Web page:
Straight Talking with Ian Mean

Will the Pope’s Visit Open Up a Debate on Our Values?

Posted in Uncategorized by ianmean on September 19, 2010

Whether you are a Catholic or not, you cannot fail to have been impressed by the Pope’s visit which ended yesterday.

Whether you are even religious or not, you will have had to admit that despite the dark clouds which hung over the Catholic church before his visit due to sexual abuse by some priests, this was an amazing visit.

In Pope Benedict XV1, we had a man almost demonised by some segments of the media for membership of the Hitler youth movement just because he was German at a time when that tyrannical regime was all-powerful over young people.

But when he came here we saw and heard a man who spoke for a church, which whether you support Catholic beliefs or not, made so much common sense.

Have we ever really been treated to much so candour from a churchman in this country?

No, we haven’t and it is to his great credit that he flew out of Birmingham airport last night with the debate on values in society literally ringing in our ears.

Forget he was Catholic. The Pope’s messages were for us all here in Gloucestershire.

He confronted the scandal of the paedofile priests head- on when he met some of those who suffered at their evil hands. He expressed “deep sorrow and shame” for their vile acts.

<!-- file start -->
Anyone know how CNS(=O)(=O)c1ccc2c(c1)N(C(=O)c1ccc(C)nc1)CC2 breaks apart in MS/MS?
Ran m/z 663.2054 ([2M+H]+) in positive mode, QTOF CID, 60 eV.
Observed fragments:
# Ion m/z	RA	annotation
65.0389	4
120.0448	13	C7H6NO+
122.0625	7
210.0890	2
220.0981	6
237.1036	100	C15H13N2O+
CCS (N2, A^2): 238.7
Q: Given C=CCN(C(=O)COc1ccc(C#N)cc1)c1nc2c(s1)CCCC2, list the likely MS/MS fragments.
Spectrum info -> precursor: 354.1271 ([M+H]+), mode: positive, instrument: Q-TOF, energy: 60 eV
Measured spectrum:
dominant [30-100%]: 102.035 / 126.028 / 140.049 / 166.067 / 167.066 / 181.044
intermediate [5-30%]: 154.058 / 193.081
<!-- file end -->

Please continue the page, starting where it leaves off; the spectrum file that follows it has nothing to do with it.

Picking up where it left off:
He defended Christianity saying that we must preserve the right to celebrate Christmas. The Pope attacked the politically correct ideas that Christmas should not be celebrated here for fear of offending minorities.

Absolutely right.

And he said that Christians would not be silenced—forced to keep their beliefs to themselves.

When he visited an old people’s home run by the Little Sisters of The Poor in south east London, he gave another big message that is so pertinent to us in Gloucestershire with a growing population of old people—that the elderly must be respected.

As he said, we are blessed with our old people.

Hardly controversial messages. Just simple messages spoken with great candour.

These are the sort of accessible message that people want to hear, irrespective of whether you follow the Catholic faith or not.

For the hundreds of people from Gloucestershire, especially young people who went to see the Pope in London and Birmingham over the weekend, these are messages that will hopefully resonate with them for the rest of their lives.

Pope Benedict, like the legendary and much loved, ever smiling Pope John Paul, is a great communicator despite a welter of appalling, unwarranted press criticism before the visit.

That is what the Church of England in needs to do a great deal more—simply communicate better.

The pictures that appeared in our national newspapers on Saturday of the Pope with the Archbishop of Canterbury, Dr Rowan Williams, said it all.